Monday, August 25, 2014

Alison Swimsuit Parts 2 and 3: The Two Piece and The Pageant Suit

Vintage Simplicity 1302
I had so much fun with the Alison swimsuit for my daughter, that I just had to make another one.  I did promise her a two-piece, after all!  Swimsuit sewing is one area that you really can save money by making your own.  For the same price that I would have paid for a single swimsuit at a 40% discount, I got enough fabric and supplies to make two.  And they both fit my daughter, a feat that the department store is unable to accomplish!

The size adjuster is in a terribly distracting position...
Using the same navy polka dot and red spandex also used in the one-piece, I drafted a two piece version of the BurdaStyle Alison.  She wanted a retro design, so I used a photo of a vintage Simplicity swimsuit (1302, above) as our model for the top.  It is very similar to the design of the Alison, and required few changes from that pattern:
  • Increased the width and height of the bust insert
  • Instead of using the flat neckline of the Alison pattern, I sculpted the front for more of a sweetheart and added elastic.  I'm not sure that elastic is necessary -- my thoughts were that it was a deeper neckline, and it would add a little "security".
  • Increased the length of the shoulder strap, so it could be tied at the neck 
  • Added a band under the cups to secure the bottom of the top
  • Used firmer bust cups in this version, although I still had a hard time finding the best size locally. 
  • This version's top is lined in swimsuit lining -- the one-piece was self-lined, which seemed heavy to me
The bottom was super easy, as I just used the bottom 8 inches or so of the Alison and added elastic at the waist.  It is in the navy/white polka dot fabric.  I also lined the bottoms with swimsuit lining (the one-piece was lined only in the crotch and bust), which apparently made it more comfortable, as well as less transparent when wet.  Although I did not notice any "problems" with the original unlined torso of the first suit, which she wore on vacation at a water park.  

Unfortunately, I don't have any pictures of the briefs, because my daughter left for college, taking the suit with her! I'm told "it is perfect."  It was worn on a float trip and for bluff jumping.  I'm glad I didn't know about the latter until after-the-fact.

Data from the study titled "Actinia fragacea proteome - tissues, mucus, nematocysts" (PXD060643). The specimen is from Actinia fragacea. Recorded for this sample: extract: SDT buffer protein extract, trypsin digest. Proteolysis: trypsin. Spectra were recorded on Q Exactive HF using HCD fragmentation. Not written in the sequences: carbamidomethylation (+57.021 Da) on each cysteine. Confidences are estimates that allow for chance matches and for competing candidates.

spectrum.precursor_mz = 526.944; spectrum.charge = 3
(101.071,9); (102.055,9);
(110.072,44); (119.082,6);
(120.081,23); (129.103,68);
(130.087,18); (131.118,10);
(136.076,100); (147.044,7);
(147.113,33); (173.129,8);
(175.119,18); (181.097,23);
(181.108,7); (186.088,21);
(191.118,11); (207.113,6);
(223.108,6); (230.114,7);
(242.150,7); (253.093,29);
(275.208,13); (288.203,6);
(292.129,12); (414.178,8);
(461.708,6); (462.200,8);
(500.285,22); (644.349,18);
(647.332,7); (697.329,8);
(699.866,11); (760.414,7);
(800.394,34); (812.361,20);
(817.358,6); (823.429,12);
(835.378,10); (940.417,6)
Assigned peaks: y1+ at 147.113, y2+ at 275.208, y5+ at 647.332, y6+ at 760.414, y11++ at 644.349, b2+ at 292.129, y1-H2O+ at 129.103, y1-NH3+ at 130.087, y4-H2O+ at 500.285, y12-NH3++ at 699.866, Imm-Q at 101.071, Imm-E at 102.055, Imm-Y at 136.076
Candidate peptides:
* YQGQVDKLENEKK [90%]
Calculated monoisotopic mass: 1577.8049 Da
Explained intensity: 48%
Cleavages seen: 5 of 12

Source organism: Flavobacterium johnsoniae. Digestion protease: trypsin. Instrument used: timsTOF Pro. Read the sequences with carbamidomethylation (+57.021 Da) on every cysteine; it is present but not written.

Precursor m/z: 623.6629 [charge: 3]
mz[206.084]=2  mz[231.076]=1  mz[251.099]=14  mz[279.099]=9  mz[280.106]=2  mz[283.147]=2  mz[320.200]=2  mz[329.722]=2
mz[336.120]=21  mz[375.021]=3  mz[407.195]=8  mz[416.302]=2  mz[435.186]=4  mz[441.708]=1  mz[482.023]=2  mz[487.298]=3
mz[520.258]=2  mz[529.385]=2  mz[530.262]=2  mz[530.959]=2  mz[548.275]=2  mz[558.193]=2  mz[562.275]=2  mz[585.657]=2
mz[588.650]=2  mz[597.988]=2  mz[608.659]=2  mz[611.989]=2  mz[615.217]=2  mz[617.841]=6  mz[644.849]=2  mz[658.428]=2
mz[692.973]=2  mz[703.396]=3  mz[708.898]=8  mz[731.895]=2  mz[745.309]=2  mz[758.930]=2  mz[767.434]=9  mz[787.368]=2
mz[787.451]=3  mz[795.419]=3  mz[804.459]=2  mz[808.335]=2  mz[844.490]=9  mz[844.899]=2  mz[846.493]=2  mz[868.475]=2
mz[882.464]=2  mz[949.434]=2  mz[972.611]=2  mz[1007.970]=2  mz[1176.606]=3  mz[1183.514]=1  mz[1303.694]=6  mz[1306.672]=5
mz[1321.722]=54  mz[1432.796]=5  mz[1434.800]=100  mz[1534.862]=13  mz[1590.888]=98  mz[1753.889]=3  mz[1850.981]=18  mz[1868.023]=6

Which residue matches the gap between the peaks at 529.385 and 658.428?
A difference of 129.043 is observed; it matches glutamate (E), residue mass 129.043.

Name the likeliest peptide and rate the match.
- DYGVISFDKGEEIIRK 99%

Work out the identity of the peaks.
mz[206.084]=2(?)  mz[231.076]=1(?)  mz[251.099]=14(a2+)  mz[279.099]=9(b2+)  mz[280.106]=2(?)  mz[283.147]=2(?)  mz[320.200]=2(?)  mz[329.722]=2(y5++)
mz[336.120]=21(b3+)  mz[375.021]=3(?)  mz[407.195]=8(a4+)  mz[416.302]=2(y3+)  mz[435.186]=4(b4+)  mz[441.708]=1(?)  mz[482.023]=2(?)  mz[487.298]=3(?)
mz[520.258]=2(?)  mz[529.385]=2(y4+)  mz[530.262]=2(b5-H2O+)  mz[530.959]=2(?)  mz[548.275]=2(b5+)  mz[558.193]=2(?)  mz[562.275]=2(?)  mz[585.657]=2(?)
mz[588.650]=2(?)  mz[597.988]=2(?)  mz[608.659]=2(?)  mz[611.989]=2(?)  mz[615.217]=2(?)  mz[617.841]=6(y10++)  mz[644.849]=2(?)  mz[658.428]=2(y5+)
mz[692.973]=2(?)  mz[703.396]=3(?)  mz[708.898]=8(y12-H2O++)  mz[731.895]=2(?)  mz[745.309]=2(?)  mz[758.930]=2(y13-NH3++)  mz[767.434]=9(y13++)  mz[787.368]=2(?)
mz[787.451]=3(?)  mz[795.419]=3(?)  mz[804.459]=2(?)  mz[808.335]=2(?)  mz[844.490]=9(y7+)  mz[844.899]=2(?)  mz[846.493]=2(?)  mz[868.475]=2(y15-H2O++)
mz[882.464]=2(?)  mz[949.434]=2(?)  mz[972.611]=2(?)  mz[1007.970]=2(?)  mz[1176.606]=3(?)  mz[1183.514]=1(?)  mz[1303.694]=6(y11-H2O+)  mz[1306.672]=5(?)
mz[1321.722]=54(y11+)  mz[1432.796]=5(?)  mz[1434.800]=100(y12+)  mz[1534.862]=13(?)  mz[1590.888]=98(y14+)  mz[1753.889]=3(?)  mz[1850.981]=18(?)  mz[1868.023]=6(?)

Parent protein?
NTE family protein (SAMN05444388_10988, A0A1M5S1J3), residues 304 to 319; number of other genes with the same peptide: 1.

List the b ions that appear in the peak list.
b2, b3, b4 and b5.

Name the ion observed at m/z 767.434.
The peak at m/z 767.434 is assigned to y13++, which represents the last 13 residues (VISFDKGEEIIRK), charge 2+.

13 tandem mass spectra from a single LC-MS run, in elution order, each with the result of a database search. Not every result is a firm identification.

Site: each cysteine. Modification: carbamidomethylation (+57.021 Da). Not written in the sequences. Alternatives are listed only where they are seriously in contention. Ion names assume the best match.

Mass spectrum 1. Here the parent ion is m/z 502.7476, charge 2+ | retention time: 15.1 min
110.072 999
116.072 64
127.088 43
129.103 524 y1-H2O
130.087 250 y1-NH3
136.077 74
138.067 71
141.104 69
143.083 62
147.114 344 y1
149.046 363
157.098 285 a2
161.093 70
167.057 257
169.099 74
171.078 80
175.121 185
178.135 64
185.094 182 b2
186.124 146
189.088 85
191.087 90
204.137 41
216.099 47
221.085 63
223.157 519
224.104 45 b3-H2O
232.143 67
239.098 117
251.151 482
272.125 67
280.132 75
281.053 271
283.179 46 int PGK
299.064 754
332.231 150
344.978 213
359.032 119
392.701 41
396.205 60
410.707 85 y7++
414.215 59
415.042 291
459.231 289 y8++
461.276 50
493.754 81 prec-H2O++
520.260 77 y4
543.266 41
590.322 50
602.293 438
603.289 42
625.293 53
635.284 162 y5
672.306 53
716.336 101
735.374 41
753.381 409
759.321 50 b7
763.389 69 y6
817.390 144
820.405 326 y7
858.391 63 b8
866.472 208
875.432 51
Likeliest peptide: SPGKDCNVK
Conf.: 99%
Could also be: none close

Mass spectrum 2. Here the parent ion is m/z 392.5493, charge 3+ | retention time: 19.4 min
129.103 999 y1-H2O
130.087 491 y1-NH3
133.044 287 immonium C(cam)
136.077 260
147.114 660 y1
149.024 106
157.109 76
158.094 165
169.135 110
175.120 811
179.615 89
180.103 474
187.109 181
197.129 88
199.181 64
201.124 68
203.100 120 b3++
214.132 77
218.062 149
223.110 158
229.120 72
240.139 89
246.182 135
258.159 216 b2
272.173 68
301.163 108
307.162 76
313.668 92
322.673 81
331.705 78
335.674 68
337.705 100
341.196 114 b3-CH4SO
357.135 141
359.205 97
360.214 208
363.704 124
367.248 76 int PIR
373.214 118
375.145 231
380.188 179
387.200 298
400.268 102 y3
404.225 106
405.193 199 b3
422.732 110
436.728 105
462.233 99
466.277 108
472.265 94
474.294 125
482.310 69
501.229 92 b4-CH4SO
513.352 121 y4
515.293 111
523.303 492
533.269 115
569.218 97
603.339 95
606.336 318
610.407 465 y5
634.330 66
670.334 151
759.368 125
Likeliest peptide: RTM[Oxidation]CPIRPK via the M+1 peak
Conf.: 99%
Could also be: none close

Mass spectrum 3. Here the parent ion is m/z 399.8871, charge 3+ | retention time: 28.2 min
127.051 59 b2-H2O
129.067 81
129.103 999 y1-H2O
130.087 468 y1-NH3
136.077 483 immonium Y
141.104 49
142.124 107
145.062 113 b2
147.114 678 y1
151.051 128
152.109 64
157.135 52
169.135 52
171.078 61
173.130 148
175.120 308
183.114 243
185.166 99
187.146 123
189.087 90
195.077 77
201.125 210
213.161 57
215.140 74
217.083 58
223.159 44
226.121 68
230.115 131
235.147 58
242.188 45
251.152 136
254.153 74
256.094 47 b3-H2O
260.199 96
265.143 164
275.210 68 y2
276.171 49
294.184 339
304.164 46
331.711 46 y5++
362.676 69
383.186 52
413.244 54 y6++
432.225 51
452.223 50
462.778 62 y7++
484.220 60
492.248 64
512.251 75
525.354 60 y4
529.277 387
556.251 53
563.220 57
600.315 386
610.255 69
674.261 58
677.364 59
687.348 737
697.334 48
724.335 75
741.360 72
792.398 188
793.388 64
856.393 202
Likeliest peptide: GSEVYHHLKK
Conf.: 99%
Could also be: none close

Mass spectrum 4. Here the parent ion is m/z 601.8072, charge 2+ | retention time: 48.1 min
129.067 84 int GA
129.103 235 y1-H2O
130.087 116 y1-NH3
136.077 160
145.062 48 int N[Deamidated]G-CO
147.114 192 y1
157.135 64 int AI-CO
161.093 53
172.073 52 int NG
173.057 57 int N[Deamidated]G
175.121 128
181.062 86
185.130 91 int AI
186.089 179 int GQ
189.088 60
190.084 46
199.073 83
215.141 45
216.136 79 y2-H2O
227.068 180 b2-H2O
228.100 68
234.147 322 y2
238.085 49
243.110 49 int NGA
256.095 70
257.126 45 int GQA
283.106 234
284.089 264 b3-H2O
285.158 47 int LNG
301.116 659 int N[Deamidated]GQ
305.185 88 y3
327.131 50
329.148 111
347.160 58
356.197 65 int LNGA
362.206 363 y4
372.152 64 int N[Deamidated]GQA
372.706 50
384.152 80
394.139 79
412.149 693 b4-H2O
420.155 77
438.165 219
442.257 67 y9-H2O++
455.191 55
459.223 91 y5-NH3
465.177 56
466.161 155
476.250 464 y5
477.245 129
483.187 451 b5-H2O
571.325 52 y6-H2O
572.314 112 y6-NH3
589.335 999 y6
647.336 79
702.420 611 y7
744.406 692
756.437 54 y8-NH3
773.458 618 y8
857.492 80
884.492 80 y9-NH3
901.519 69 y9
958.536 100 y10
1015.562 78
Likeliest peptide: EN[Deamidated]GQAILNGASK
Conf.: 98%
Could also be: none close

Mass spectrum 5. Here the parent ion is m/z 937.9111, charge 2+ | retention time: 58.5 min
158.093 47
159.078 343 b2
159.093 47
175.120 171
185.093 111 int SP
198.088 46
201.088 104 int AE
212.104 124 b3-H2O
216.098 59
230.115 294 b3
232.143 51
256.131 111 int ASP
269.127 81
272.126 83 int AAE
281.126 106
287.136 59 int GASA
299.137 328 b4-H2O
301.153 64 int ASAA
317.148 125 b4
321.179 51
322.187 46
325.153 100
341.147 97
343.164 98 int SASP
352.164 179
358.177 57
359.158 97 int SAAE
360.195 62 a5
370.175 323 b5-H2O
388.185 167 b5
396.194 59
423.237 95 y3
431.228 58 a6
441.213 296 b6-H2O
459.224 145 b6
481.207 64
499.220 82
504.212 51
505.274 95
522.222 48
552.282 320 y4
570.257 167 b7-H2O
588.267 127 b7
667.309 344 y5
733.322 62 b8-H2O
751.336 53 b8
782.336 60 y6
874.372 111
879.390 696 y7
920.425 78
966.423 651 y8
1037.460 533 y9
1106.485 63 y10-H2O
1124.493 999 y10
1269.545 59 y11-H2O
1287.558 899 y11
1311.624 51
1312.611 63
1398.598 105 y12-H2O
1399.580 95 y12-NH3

Suit #3 was a "pageant" swimsuit.  I don't have any pictures to share with her in it, as she doesn't want those on the internet, and she's probably right.  Let's just say that it really accentuates her positives.  
I had a hard time dressing the mannequin.
The bottom would just not go on easily!
We ordered some vibrant raspberry spandex from Spandex House several weeks in advance, but two days before the pageant it still hadn't arrived, so we bought more of the red from Hancock and I whipped up a slightly different one-piece version of Alison.
  • Neckline is similar to the two-piece top, with slightly more plunge
  • Leg openings are cut higher on the outside of the thigh
  • Lengthened the torso by about 2 inches, which better aligned the bust of the suit with her bust.  She does not have a long torso, so I didn't even consider doing this with the first version.  
  • Bought some power net that we considered using, but instead just used regular swimsuit lining turned so the direction of greatest stretch ran lengthwise instead of crosswise, which gave surprisingly more support than I anticipated.
It looked great on her, and I saved $200 from the price of the least expensive pageant suit that I could find.  


Back: It really is straight, and yes, I stole Tilly's Bow Back Nettie idea!
For these two suits, I used only my Bernina 930.  My serger doesn't do a cover stitch, so rather than switch back and forth, I kept it all on one machine.  I used one of the stretch stitches on the two-piece, but only the regular zig-zag on the third suit, which I think I liked best of all.

Stephanie begrudgingly participated in the county pageant, as a condition of getting some money for college from my dad.  His intention was for her to build confidence -- which it eventually did.  She won Crowd Favorite and Spirit of the Community awards (and second runner-up).  A huge shock to her, after hoping that "they don't announce last place."  She also met a lot of super sweet girls who gave her some great advice, since it was her first pageant (and most likely her last).